With regional leader Jamaica having recently exported its first cannabis products to Canada, other island nations of the Caribbean are readying their own proposals for either decriminalization, a legal medical market for cannabis, or both.
After Jamaica, Saint Vincent & the Grenadines was next to strike out towards decriminalization, and it looks like Saint Kitts & Nevis are headed in that direction as well. Dominica and Grenada are also studying such proposals.
And in the light of all this potential for progress, cannabis tourism in the region is very much anticipated — after all, who wouldn’t want to combine a Caribbean vacation with a legal buzz?
In December, Saint Vincent & the Grenadines became the first member of the Organization of Eastern Caribbean States (OECS), the community of Lesser Antilles nations, to decriminalize cannabis and establish a medical marijuana program. The government is now preparing its first licenses for cultivation.
This has given encouragement to advocates elsewhere in the Lesser Antilles, the region in the Caribbean of smaller islands reaching out into the Atlantic Ocean. In an interview with Saint Lucia’s The Star this week, the chairman of that country’s pro-pot group Cannabis Movement, Andre DeCaires, discussed the moves in neighboring Saint Vincent. He warned Saint Lucia against “dragging our feet” and urged launching its own industry.
“We have already lost one investor; I have to let you know. They’ll be going to St. Vincent,” he told the paper.
Continuing up the Lesser Antilles chain, Dominica could be the next to pursue a cannabis economy. In December, Dominica’s President Charles Savarin called on Israel to assist the Caribbean Community (CARICOM) in establishing medical marijuana research and a cannabis industry in the region.
In November, Dominica’s government opened a “national consultation” on cannabis decriminalization, with Prime Minister Roosevelt Skerrit urging stakeholders to come up with feasible ideas that would inform his administration’s final position on the issue. A report on results of the consultation should be forthcoming.
Following an announcement last month, it appears the Lesser Antilles nation of Saint Kitts & Nevis is the latest to move toward a liberal cannabis policy. The government has formally accepted the recommendations of a special commission called to study the prospect of decriminalization. Prime Minister Timothy Harris said in a statement that his government will adopt all “recommendations presented by the St. Kitts & Nevis National Marijuana Commission in its final report to the Cabinet on the way forward for the use of marijuana in the country.”
Under the proposal, the nation’s Drugs Act will be amended “to develop a medical cannabis industry and allow use for medicinal purposes.” The proposal would also remove criminal penalties for anyone caught with 15 grams or less, or five plants or fewer. Encouragingly, all those already convicted for these quantities will have their criminal records expunged. Sanctions will remain for public use.
The government is preparing to introduce legislation to the country’s parliament enacting the reform.
In the Greater Antilles (the large islands in the middle of the Caribbean), Jamaica’s new legal cannabis industry is making strides. Jacana, a newly launched local cannabis company, recently completed the country’s first legal export of Jamaica’s famed ganja. The delivery went to the Vancouver facilities of Canadian cannabis-testing firm Anandia late last year. Jacana last week announced it has raised $20 million to develop a cannabis export industry for the international market.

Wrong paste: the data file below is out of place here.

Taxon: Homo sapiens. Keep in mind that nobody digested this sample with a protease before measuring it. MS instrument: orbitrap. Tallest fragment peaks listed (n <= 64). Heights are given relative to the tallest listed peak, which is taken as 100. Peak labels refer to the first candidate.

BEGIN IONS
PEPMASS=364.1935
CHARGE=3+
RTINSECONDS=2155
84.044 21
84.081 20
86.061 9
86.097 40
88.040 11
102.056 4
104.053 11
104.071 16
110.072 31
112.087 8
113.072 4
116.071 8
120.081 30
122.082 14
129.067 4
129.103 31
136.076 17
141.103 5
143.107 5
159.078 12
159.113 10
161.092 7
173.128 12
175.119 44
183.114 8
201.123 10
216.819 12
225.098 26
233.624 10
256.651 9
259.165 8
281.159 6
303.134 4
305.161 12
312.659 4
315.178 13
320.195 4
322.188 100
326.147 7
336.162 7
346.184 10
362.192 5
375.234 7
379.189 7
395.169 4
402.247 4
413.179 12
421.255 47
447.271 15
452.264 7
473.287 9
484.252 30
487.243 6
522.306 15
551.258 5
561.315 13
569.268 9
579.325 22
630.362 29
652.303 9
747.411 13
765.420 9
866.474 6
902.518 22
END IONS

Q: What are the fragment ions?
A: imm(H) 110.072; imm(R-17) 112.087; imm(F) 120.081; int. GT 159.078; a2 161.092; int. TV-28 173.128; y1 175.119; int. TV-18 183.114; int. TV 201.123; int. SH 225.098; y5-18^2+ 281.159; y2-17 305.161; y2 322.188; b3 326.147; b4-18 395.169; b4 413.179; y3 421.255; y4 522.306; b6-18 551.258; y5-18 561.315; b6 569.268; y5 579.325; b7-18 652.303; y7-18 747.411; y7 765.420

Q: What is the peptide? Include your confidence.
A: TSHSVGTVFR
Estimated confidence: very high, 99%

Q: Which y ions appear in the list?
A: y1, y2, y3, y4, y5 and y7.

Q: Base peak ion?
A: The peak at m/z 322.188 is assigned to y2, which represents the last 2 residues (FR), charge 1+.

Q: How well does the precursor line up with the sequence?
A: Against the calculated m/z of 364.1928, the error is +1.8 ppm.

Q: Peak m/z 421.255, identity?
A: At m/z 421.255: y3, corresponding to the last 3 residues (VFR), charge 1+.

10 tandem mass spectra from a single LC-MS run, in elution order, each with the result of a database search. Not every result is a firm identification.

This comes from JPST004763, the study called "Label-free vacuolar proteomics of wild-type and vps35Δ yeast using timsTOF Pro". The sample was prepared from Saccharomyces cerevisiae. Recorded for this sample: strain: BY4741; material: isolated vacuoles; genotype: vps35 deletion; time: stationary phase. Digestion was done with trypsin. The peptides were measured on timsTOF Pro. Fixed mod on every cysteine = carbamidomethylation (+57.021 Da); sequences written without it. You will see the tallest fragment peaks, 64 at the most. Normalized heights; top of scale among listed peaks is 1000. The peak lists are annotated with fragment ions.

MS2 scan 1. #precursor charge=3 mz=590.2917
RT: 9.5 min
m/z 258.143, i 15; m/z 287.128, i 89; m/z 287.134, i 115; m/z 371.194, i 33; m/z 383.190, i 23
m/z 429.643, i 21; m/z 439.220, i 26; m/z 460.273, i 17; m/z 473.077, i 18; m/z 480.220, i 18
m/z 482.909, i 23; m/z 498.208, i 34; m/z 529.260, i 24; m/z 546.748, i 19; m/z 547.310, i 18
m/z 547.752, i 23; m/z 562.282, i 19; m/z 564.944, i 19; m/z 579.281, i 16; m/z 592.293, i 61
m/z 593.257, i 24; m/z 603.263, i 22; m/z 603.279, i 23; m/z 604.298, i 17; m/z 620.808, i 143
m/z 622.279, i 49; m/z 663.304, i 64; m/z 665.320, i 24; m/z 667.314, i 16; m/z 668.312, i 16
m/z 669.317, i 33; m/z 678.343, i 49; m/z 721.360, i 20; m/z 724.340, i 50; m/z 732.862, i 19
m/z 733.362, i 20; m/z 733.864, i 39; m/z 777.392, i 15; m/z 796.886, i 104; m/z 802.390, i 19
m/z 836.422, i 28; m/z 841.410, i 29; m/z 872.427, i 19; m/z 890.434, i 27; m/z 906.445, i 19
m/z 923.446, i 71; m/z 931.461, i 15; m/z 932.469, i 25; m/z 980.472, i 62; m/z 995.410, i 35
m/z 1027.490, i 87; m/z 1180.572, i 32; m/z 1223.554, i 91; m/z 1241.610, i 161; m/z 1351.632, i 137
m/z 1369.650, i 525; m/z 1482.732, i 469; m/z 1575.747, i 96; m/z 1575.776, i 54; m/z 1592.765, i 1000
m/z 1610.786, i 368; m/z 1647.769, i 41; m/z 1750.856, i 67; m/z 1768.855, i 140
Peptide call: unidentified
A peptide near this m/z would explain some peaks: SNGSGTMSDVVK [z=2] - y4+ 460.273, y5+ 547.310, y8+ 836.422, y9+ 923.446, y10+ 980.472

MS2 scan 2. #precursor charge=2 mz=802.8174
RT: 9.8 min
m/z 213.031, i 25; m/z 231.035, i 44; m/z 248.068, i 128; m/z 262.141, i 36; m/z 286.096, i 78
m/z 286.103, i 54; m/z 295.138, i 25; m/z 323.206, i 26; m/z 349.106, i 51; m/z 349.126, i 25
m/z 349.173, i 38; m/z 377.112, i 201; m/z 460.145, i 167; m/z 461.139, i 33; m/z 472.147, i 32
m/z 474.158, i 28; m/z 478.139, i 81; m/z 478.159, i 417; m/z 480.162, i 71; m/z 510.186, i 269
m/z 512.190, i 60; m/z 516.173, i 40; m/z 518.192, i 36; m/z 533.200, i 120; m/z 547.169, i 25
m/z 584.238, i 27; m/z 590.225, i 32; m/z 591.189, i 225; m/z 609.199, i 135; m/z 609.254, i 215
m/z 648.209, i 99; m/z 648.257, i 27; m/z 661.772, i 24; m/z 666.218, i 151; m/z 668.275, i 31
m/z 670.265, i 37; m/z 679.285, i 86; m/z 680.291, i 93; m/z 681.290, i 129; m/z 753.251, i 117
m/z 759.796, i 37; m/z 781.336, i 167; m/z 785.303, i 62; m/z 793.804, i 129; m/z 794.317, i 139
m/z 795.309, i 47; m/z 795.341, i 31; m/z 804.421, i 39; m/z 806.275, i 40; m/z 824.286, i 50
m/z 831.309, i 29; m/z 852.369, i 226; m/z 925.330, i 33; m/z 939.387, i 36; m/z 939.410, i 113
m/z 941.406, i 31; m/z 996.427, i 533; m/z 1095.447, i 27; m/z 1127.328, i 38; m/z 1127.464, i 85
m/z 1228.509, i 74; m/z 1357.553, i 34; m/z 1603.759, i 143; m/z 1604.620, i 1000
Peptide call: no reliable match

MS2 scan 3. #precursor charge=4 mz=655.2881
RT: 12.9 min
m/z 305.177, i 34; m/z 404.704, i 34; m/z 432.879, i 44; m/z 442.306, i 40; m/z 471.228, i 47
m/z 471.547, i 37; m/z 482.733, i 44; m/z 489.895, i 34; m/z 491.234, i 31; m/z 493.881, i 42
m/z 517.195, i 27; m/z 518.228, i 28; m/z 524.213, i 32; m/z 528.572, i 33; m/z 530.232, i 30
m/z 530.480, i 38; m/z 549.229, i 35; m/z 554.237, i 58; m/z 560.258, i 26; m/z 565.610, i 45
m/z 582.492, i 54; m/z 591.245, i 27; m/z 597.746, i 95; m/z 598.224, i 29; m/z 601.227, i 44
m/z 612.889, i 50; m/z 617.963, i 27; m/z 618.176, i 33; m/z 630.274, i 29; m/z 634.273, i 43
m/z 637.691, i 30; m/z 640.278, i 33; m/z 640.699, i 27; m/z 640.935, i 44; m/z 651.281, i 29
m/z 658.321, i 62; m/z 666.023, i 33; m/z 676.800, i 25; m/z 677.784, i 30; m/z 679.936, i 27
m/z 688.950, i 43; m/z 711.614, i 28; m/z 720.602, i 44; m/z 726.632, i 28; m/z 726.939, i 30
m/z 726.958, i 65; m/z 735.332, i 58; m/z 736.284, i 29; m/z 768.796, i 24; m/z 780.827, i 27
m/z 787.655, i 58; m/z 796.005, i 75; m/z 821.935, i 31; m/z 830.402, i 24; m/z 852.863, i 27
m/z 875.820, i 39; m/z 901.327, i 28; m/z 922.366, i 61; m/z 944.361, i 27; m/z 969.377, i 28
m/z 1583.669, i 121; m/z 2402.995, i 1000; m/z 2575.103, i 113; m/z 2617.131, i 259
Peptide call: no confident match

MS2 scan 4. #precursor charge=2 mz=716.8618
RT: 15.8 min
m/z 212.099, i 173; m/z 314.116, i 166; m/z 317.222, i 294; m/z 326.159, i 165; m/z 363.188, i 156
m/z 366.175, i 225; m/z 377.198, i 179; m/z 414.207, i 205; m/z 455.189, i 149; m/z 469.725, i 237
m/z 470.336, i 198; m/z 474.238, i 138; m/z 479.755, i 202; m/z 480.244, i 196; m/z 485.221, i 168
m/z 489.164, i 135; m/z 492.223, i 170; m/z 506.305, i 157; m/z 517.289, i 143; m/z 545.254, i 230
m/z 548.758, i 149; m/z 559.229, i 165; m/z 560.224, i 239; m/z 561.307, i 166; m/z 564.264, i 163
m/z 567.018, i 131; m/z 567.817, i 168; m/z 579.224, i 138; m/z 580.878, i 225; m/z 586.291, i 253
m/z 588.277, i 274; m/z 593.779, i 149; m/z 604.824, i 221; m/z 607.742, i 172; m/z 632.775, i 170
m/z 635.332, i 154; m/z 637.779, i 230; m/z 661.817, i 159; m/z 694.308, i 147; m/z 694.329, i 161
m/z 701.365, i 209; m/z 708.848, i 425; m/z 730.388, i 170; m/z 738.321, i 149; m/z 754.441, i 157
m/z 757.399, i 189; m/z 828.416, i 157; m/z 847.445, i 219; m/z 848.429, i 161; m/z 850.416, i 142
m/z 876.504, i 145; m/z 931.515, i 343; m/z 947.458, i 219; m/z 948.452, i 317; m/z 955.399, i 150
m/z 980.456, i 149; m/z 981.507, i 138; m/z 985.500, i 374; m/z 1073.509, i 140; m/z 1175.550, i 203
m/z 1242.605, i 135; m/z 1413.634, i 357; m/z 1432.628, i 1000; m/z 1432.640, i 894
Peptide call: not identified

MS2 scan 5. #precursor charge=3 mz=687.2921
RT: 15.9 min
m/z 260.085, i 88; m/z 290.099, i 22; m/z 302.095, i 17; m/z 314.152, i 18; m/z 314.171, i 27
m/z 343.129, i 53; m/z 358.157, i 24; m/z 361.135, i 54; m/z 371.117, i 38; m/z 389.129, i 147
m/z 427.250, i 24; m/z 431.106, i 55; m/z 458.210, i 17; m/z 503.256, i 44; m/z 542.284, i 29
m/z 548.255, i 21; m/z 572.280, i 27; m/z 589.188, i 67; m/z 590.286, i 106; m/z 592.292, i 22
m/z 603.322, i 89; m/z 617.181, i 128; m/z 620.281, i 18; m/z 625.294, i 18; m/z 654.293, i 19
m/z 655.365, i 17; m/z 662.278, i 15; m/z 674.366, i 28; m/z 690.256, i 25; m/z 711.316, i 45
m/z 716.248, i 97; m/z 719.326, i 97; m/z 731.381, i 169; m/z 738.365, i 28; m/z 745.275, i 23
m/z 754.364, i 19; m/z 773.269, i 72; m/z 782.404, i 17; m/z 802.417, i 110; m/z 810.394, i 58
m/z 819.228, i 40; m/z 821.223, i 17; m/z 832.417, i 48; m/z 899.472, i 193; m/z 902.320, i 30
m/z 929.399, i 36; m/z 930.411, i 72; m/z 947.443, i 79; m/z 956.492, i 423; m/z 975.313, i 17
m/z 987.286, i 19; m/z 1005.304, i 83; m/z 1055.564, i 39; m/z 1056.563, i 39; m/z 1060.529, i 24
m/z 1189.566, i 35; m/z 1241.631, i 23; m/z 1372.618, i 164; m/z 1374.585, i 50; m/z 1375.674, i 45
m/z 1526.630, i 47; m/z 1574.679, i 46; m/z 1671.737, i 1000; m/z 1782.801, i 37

The company’s chief executive officer Alexandra Chong told the Jamaica Observer this month: “Jacana has made a long-term commitment to ensuring the Jamaican cannabis industry thrives. We will be launching [programs] later this year that will share, collaborate and educate on industry best practices with small farmers to encourage more Jamaicans to cultivate medical cannabis that will meet international standards.”
Chong emphasized the country’s tradition of bush medicine. “Growing up in Jamaica, I witnessed first-hand the benefits of natural medical solutions,” she added. “We believe that nature has the best answers. Jacana’s mission is to provide natural medicine that people can trust, enabling them to live full and meaningful lives by improving their well-being, their health, and their happiness.”
Chong also applauded the work of Jamaica’s new Cannabis Licensing Authority to establish regulations for the new industry. “I can confidently say that Jamaica is on par with countries like Canada and Germany with the speed at which it’s enabling patient access to medical cannabis,” she said.
In a region where tourism is a major player, this inevitably enters into plans for the cannabis economy.
In Grenada, a prominent criminal attorney is calling on the government to take immediate steps to accommodate Canadian visitors who need to use cannabis for medicinal purposes. Anselm Clouden, a vocal advocate for decriminalization, told the Caribbean Media Corporation last year: “Grenada now needs to take steps to protect the thousands of Canadians who will be visiting the island for business or pleasure.” He warned that failure to accommodate Canadian cannabis users “is going to do tremendous harm to the tourism industry.”
Jerry Rappaport, president of the Grenada Hotel and Tourism Association, anticipates tourism-friendly cultivation facilities on the island. “You could ultimately end up with marijuana farms that could be handled like vineyards,” he said.
Hugh Riley of Barbados, secretary general of the Caribbean Tourism Organization, is openly advocating cannabis tourism. He rhetorically asked the travel publication Skift: “No one knows yet if we had a big ganja festival, who would come?”
We think it’s a pretty good bet plenty would.
TELL US, would you travel to a Caribbean island nation for the cannabis?